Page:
The common wisdom is that interviewing for law firms is largely about numbers – primarily your GPA and the rank of your school – and the interview itself is largely a formality. At most, interviews act as a filter to screen out the worst applicants, the ones who show up to the interview wearing shorts or something.
“So…do you have any questions for me?”
For candidates, this can be one of the most perplexing parts of the interview. For one thing, this part of the interview is completely open-ended. It’s up to you to steer the conversation. It could also come at any part of the interview, in the very beginning or in the final 30 seconds. So you need to be in a position to fire away questions for anywhere from less than a minute to 20-30 minutes.
Bidding is often mistaken as the easiest aspect of the OCI process, whereas in fact, it is probably the most strategic and complex step of OCI. In the Networking 101 article, we teach how to network. In our article on firm differences, we explain the some of the factors that differentiate Law-Firms. These articles transmit concrete information and techniques, because things like interviewing and choosing law-firms is something that can be mastered and learned.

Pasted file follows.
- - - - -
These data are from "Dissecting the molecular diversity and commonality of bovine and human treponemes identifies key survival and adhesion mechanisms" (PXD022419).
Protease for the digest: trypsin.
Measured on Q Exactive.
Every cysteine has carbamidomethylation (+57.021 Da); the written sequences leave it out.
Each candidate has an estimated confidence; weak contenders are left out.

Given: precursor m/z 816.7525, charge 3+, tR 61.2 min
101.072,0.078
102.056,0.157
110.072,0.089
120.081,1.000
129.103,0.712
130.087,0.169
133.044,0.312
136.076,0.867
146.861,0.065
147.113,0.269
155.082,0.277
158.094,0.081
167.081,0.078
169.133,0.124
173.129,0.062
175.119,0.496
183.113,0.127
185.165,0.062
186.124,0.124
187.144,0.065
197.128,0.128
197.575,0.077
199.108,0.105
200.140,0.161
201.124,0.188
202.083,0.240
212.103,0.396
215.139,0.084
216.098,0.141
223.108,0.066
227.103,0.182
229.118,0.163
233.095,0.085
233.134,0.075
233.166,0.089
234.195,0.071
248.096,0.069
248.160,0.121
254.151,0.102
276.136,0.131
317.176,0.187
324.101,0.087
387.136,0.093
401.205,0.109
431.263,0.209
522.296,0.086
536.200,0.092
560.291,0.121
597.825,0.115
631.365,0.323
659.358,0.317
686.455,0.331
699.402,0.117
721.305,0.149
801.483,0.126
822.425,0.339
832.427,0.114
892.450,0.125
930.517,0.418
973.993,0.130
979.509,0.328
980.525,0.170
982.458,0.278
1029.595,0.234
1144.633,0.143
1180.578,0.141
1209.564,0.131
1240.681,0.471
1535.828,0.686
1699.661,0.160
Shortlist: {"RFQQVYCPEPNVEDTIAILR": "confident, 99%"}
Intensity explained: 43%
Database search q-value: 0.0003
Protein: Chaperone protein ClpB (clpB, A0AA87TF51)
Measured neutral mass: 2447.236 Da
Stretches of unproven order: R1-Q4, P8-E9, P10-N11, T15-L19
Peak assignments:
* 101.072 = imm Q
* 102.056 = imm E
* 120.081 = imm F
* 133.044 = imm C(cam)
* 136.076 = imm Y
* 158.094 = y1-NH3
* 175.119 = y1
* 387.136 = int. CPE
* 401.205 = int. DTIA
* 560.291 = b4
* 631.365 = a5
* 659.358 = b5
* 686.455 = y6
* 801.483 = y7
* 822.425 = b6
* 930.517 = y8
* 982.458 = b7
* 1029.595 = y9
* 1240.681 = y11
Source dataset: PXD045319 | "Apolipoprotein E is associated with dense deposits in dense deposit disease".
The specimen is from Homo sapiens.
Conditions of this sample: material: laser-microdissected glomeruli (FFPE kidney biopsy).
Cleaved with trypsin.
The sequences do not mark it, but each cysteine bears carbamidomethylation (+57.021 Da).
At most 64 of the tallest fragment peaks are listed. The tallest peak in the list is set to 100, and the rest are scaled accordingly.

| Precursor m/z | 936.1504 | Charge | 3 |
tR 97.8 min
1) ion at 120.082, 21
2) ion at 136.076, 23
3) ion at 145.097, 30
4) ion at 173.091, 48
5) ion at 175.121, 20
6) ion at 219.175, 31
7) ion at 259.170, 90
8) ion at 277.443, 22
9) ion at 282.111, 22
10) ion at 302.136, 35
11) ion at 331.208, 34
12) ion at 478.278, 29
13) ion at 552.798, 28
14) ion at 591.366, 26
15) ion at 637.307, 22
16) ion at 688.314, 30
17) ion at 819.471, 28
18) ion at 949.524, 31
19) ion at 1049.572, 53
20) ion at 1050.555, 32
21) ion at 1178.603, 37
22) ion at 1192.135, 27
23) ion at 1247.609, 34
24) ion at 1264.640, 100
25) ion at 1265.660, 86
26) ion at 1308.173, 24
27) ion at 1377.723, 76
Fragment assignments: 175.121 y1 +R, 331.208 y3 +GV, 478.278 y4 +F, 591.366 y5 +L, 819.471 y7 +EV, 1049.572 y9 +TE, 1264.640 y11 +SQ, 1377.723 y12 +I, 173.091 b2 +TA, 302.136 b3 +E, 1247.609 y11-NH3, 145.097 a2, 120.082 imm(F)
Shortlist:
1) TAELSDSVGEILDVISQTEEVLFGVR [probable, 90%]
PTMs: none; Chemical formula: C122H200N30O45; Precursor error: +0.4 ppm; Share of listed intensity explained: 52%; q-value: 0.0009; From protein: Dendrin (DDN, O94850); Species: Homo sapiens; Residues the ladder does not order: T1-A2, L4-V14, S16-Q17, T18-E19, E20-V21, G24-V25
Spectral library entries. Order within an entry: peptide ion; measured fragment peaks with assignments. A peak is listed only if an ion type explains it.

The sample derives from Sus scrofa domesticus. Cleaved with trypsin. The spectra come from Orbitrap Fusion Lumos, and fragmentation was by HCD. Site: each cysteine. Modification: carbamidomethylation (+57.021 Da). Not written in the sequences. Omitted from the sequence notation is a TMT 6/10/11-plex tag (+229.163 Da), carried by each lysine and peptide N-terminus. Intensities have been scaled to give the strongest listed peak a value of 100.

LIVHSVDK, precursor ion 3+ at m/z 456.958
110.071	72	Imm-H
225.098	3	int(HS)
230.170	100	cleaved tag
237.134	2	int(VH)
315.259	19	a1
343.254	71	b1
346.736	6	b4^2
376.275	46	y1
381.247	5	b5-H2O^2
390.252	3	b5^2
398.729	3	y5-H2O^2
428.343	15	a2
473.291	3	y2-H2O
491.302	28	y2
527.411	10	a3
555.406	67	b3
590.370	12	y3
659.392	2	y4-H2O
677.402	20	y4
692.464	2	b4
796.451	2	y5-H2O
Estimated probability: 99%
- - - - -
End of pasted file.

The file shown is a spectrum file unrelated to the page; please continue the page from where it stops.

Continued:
“Connecting is one of the most important business—and life—skill sets you’ll ever learn. Why? Because, flat out, people do business with people they know and like.”
-Keith Ferrazzi, Never Eat Alone
In the Networking 101 article, we explain how to network and leverage your contacts to score law firm job offers. In the Law Firm Interview Roadmap, we explain where networking fits into the overall interview process. And the Law Firm Interview Bible teaches the ins and outs of networking in exhaustive detail. But why should you network in the first place?
I’ll begin this article with an anecdote. I have a good friend from law school. Very good guy, who was sort of confused about whether he wanted to work for a firm or not. A part of him wanted to, for all the same reasons you want to, but a part of him wanted to do the peace corps.
In our other articles, we’ve described the importance of learning about law firms’ economics and practice groups, the importance of planning for your bids, and the importance of networking and doing so effectively.
If you’ve taken our advice so far, you would’ve already started to do research, line up practice interviews, and solidifying your law firm knowledge-base. You should already be relatively familiar with the law firm pecking order, the eco-system, and the hiring food chain (screener, hiring committee decision to call back, call back, hiring committee review of interviewer notes, decision).